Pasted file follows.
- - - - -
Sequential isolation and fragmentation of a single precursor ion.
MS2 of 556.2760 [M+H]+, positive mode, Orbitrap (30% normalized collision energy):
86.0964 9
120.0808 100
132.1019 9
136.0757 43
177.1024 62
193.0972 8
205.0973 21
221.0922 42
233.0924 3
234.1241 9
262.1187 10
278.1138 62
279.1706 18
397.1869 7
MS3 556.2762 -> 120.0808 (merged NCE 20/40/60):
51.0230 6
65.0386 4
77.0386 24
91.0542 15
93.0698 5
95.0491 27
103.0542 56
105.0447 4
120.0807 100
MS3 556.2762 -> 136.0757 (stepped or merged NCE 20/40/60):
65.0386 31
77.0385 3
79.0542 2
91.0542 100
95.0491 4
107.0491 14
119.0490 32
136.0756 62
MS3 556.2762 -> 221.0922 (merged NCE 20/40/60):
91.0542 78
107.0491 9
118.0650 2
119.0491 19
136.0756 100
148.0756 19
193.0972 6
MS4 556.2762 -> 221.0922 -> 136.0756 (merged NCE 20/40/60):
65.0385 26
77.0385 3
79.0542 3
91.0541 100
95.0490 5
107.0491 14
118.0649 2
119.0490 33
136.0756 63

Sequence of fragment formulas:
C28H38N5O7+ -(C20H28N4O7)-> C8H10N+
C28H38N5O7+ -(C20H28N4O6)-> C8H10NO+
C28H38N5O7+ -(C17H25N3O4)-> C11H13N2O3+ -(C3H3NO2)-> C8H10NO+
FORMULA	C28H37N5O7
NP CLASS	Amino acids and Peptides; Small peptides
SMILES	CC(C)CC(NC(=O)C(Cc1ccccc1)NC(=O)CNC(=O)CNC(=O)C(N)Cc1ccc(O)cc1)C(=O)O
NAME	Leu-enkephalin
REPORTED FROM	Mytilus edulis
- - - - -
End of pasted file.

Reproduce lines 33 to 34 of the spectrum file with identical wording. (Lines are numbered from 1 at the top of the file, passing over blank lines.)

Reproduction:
107.0491 14
119.0490 32